Professor and architectural designer Peter Salter took seven years to develop his concept for four custom homes in London's Notting Hill district that are constructed around a courtyard. The first images of the completed project, called Walmer Yard, have just been released.

Salter experimented with a number of volumes and materials to create rooms and circulation spaces that allow for domestic use, as well as private peace and sensory experience.

Placing an emphasis on suitability and functionality — rather than ease of construction, convenience, or cost — the design is intended as an alternative to contemporary domestic architecture. The scheme employs a combination of new, old, and non-standard materials, a method of experimentation that required a high standard of craftsmanship. As a result, hand-made, on-site fabrication is prevalent across the site.

Each house within the interlocking plan has been cast from in-situ poured concrete, and is organized around an acoustically engineered timber-lined courtyard positioned away from the street. At the uppermost level, a series of timber yurt-shaped structures — topped with tiled copper roofs — are reminiscent of the ‘pepper pots’ on the leads of Elizabethan country homes.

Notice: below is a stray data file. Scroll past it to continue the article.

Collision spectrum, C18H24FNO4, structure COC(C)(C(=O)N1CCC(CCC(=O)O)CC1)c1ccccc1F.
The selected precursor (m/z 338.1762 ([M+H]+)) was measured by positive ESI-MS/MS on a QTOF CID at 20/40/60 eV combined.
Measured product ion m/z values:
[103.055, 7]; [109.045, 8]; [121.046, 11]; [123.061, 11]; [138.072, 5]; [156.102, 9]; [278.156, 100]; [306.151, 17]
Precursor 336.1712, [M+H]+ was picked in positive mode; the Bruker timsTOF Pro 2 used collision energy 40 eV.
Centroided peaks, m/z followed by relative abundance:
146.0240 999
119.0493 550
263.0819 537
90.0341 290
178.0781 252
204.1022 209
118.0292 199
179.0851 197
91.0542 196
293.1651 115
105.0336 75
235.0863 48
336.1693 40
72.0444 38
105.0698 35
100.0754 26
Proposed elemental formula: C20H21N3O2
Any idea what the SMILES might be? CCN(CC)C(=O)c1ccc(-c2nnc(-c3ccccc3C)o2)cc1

Internally, each floor is an single unrestricted span supported by the rectangular and elliptical stairwells. This is intended to ensure internal flexibility, while permitting light deep into each room. Each space contains a piece of black architectural furniture: a bathroom, toilet, or cupboard, constructed from steel, and finished with beeswax.

The project was developed by developer Crispin Kelly.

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